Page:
last night something (a coon?) broke into my yard and killed everyone of them, 22 of them, i’m sick about it. and i had enough wire on it to set up another fort knox.
    it won’t be cheap, but i’m going to get some metal screen wire for windows in 4x 100 ft rolls and wrap that SOB up. there won’t even be a a fly get in when i get finished with it.

    1. NYScout
      Sorry to hear of the carnage. Similar thing ended my chicken raising efforts years ago. Do a bit of investigative work, look for hair in places where the critter came in. My vote would be for a fox. They tend to kill everything for the joy of it. It may come back to pick up carcasses tonight, so be ready for revenge time with traps or perhaps a firearm.

    2. Nyscout,,,, not a coon ,leave things alone for a day or two put a low pan of antifreeze in the pen amoung the dead birds ,works every time

      1. Just make sure your own critters can’t get into it. This is a very effective, but somewhat indiscriminate way of nailing the perpetrator. It also tends to rid the area of mice and rats for awhile too.

        1. Minerjim,
          like you said, stuff like that is indiscriminate, like traps. a person has to be very careful with it.
          a shotgun works best, but it requires 24/7 surveillance.
          i’m going to bait and put a havahart trap in the chicken yard tonight and see what happens.

          1. NY Scout,
            I like snares made of piano wire. Find the spot where the critter got in, set up 4-5 snares of real fine piano wire. Always worked for me. Baited trap will be hard to catch anything, if those dead chickens are around. Only time baited traps work is when food is kinda scarce, IMHO. Maybe you should just get your 12 GA with some #4buck and sit out in a lawn chair all night.

          2. Minerjim,
            a full choke 20 Ga. with 6 or 8 shot has always worked well for me.
            i just have to stay awake long enough : )
            bed time is about 9pm around here.
            if those havahart traps work they will still be here in the morning. and it will not end well for them.

      2. 0ldhomesteader,
        have you ever tried the Blue Marlin fly bait? mix it half and half with raw eggs. and wear gloves!
        the critters don’t go far- feet- before they die. but be aware that anything that eats the dead will be dead in a short time as well. dogs, cats, anything. it works very well, but you have to be very careful of where you place it.
        it will kill cattle and horses in short order

        1. nyscout
          Fly bait and Coke.

          A few years ago, we had a huge coin getting into the barn. Killed two kittens and slaughtered the barn chickens.
          It was too fat to make it into the live trap. It would trip it just trying to get in.
          Fly bait and Coke was set in the feed stall. A nice helping for him. He drank it dry, laying dead not but inches from the dish.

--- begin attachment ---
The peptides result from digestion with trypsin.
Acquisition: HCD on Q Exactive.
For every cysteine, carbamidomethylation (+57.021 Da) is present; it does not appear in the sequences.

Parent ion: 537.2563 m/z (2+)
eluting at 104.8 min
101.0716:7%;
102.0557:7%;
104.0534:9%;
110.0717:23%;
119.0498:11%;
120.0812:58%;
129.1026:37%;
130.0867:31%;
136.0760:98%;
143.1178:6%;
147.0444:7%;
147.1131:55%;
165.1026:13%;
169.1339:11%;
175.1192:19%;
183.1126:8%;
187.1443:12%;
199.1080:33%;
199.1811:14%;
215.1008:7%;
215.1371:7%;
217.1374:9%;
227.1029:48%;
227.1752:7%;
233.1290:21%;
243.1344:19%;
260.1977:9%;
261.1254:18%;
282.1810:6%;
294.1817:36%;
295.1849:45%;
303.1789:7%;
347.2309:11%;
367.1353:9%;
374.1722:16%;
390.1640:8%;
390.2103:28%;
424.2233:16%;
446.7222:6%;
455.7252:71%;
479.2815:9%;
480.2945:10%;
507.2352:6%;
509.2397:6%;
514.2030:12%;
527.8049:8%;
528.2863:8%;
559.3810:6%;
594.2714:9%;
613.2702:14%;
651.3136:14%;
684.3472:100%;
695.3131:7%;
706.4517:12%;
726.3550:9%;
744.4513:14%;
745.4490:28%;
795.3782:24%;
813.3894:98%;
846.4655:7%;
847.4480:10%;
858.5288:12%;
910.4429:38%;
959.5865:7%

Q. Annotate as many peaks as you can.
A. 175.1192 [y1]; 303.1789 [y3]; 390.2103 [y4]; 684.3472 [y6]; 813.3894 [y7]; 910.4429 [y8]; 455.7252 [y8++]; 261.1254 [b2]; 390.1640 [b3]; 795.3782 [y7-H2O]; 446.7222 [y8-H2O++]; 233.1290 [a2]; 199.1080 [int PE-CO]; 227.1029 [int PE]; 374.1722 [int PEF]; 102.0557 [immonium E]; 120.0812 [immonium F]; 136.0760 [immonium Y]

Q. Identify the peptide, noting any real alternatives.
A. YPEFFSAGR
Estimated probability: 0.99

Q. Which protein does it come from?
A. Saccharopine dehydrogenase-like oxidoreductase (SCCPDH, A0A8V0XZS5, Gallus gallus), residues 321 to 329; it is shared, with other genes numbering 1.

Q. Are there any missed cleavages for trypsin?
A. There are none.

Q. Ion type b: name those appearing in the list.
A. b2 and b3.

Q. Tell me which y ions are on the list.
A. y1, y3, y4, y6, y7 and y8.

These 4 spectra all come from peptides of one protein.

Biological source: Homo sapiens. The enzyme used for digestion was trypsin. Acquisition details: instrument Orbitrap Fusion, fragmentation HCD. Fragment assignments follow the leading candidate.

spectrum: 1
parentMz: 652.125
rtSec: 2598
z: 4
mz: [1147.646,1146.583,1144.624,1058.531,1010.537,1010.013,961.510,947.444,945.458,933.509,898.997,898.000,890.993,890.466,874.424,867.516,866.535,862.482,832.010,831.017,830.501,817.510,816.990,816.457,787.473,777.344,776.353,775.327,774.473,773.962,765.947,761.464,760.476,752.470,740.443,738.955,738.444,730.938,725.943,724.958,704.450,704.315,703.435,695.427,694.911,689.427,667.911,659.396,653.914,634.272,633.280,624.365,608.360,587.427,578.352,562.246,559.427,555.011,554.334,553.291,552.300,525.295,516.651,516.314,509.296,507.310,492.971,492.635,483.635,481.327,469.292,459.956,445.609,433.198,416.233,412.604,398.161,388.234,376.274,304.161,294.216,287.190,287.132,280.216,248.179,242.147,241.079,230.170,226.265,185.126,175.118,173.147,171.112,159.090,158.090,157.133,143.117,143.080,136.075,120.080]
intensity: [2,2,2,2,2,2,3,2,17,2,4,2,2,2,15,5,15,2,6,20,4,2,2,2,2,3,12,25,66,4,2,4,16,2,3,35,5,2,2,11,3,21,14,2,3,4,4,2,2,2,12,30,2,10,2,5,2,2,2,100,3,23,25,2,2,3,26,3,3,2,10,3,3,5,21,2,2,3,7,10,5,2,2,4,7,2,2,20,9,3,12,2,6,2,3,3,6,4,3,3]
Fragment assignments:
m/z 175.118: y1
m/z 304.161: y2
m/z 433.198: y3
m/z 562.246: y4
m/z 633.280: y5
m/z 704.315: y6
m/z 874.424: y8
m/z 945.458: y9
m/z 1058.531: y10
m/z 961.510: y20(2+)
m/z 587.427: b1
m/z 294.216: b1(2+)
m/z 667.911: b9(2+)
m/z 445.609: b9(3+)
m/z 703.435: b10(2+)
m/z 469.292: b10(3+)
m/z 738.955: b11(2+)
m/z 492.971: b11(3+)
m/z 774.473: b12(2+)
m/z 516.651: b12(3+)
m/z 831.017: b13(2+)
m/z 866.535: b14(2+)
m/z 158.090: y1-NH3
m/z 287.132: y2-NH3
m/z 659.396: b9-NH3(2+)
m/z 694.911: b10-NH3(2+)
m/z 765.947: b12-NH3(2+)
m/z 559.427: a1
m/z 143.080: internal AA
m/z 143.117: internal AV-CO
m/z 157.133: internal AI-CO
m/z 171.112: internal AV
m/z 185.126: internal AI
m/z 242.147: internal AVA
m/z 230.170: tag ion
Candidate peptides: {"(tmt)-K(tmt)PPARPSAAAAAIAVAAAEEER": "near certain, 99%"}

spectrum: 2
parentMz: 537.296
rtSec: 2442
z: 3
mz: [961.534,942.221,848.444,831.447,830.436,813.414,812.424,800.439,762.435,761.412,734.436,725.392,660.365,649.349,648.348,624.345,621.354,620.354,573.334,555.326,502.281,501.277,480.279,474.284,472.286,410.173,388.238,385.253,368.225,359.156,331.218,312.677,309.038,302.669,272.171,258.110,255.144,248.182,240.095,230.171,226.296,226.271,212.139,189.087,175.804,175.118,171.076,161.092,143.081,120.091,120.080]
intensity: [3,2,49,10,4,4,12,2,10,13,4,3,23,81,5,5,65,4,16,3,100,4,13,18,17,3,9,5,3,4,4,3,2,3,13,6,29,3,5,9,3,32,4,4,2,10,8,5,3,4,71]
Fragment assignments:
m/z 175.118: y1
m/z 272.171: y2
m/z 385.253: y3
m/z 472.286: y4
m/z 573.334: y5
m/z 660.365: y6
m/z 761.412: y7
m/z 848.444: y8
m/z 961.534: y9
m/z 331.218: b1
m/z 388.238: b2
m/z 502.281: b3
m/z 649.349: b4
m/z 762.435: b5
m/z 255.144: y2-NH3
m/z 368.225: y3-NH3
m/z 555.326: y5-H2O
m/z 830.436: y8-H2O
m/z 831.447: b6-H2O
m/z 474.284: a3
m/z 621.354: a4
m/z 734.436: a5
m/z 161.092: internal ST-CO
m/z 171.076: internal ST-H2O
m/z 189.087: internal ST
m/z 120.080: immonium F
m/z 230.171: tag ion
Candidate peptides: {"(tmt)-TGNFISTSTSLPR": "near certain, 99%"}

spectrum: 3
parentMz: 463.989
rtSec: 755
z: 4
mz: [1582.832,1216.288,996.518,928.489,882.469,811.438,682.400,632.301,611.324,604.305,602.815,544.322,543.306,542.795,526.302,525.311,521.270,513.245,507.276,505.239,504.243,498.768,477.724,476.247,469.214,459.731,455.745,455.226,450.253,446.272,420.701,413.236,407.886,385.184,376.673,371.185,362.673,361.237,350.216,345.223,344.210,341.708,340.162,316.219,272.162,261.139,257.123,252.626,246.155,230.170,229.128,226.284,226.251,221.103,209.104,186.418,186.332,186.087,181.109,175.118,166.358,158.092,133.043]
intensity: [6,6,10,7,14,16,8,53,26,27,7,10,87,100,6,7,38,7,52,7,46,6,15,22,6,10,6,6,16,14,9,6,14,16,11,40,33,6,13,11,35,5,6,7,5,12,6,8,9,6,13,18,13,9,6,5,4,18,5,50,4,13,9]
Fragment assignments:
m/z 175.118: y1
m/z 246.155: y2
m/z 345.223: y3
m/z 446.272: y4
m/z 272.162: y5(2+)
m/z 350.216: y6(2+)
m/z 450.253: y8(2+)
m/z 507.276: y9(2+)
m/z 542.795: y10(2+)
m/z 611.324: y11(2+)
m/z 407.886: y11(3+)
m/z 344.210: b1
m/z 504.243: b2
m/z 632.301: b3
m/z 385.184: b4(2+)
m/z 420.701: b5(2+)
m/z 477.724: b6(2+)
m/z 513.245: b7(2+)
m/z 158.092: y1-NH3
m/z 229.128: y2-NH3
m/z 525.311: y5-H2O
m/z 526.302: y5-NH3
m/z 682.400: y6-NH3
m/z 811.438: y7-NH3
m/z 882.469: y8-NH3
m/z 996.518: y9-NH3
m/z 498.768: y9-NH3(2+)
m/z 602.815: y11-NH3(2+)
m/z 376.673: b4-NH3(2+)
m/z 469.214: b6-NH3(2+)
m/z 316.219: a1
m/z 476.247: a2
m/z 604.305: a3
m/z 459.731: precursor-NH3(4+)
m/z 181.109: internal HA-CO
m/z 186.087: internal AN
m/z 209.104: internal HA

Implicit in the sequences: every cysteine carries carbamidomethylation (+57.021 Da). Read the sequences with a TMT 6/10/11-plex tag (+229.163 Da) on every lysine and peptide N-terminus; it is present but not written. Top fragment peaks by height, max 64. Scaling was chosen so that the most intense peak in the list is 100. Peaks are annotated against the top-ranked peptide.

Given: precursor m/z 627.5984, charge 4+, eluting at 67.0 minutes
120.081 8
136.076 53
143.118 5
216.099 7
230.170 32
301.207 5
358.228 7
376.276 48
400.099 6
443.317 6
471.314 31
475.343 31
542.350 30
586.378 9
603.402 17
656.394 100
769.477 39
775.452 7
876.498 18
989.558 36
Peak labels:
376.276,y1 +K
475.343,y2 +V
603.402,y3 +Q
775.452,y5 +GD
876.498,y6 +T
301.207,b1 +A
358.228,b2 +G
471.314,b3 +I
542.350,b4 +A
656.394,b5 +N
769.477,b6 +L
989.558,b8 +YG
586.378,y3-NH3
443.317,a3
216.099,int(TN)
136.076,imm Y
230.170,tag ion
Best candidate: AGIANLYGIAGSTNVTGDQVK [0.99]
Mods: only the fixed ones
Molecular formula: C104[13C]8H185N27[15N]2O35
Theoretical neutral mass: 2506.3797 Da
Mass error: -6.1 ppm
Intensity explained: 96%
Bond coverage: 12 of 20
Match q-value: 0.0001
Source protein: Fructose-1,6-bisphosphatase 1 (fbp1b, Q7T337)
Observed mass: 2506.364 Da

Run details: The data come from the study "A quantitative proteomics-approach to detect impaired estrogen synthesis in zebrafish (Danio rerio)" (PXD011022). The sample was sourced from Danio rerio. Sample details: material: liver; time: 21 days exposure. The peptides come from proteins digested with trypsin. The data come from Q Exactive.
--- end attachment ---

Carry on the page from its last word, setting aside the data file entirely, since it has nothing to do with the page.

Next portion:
A big bugger.
          Cat’s won’t touch it,
          supposedly. But be cautious.

    3. nyscout,

      I once lost 19 in one night…each had a small wound on their neck…no other signs of trauma…old timer neighbor rightly blamed skunks….said they would lock onto the neck, bite it, then lick the blood until they bled out, then move to another bird.

      Following night, I set up on the chicken house with a 12 ga…sure ’nuff, about 10:30 remainder of the flock started squawkin’…spotlighted the chicken run…big skunk had one down…he died a horrible death…close range #8 shot…

      Reinforced pen next day…have not lost any since to nocturnal predators…

  6. Response to nyscout: Years ago I sent a response to Dennis about what was killing his chickens as a former semi-commercial trapper working with the county.
    First hint: Look at the wound pattern on the chickens. If the carcass is still there butt the carcass died of bleeding out – odds are it was a weasel or member of the weasel family that killed your birds. They are obligate carnivores and smaller members can squeeze through very small openings. Weasels are why I told folks to surround the bottom portion of your chicken coops/runs with hardware cloth rather than chicken wire. When the weasel climbs over the hardware cloth, it gives me something to shoot at. small raccoons and foxes tend to kill and eat in place whereas larger predators will try to carry it off.

    1. Calirefugee,
      In your experience will weasels kill a whole flock at one time like he reported? Just trying to take advantage of your knowledge. My experience says fox or maybe a dog, as we did not have weasels in that location.( I did set up snares after the fact, and caught a female fox). Knowing what is doing the killing is the first step in stopping it.

  7. Reply to Minerjim: Yes, members of the weasel family may kill multiples in one night by biting the neck and lapping up the blood then going on to the next candidate within an enclosed pen. Skunks are members of the weasel family. Obligate meat eaters will drink blood the way some folks really like gravy.
    The problem could also be rats but the hallmark of a weasel of some type is the sheer numbers of bodies that have been bled-out while leaving the chicken feed and water untouched.